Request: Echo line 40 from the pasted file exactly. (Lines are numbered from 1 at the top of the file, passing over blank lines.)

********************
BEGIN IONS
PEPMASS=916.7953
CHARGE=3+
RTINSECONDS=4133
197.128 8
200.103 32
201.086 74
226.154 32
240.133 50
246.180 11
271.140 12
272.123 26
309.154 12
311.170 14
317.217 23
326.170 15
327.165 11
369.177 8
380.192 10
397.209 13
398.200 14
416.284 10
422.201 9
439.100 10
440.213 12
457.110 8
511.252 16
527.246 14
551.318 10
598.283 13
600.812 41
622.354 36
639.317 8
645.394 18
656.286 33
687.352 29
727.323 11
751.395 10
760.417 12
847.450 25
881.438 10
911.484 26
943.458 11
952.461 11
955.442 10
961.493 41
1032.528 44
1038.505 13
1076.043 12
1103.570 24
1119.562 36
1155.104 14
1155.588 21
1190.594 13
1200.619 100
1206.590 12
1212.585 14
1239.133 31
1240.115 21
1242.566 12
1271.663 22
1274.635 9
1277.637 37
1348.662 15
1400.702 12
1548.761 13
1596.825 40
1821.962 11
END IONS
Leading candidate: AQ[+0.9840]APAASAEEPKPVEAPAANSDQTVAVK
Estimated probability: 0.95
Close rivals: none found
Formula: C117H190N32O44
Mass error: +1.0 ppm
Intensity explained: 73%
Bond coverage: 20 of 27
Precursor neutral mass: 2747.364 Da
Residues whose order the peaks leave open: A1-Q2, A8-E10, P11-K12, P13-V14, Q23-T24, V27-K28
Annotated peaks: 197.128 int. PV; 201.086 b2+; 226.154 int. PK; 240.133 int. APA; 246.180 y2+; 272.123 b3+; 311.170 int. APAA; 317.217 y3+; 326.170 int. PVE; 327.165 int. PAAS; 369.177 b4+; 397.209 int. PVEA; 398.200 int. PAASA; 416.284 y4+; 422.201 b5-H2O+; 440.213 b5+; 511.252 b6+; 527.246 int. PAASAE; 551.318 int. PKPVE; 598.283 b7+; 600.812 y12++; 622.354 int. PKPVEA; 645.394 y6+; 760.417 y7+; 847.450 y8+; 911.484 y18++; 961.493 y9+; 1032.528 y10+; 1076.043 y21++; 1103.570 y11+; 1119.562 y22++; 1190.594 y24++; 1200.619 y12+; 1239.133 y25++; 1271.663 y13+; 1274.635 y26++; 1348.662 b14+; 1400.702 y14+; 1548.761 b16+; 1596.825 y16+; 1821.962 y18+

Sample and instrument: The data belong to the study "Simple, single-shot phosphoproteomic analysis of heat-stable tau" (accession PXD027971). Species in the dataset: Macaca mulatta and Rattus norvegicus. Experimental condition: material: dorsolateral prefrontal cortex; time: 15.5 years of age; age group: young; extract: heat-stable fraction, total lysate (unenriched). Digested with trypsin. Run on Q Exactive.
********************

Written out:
847.450 25